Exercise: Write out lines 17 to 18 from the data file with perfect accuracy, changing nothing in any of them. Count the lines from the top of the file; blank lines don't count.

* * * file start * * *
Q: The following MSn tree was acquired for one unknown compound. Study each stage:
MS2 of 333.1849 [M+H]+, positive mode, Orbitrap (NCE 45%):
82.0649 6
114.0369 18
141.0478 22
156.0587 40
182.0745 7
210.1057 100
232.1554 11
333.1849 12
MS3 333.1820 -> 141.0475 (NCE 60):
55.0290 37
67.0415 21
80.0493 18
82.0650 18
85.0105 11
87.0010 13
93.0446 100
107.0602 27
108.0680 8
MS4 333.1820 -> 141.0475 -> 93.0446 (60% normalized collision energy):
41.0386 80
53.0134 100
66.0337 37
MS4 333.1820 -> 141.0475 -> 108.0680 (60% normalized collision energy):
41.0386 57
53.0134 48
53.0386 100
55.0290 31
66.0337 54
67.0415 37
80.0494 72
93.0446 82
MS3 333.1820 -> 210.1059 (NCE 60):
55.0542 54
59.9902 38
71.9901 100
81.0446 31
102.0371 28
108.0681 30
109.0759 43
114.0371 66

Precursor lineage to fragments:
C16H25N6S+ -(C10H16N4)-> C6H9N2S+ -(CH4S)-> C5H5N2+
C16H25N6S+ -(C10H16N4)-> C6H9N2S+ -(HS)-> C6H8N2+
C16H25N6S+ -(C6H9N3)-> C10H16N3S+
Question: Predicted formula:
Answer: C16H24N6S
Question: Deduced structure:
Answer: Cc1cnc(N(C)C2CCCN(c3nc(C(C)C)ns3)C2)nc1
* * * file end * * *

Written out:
87.0010 13
93.0446 100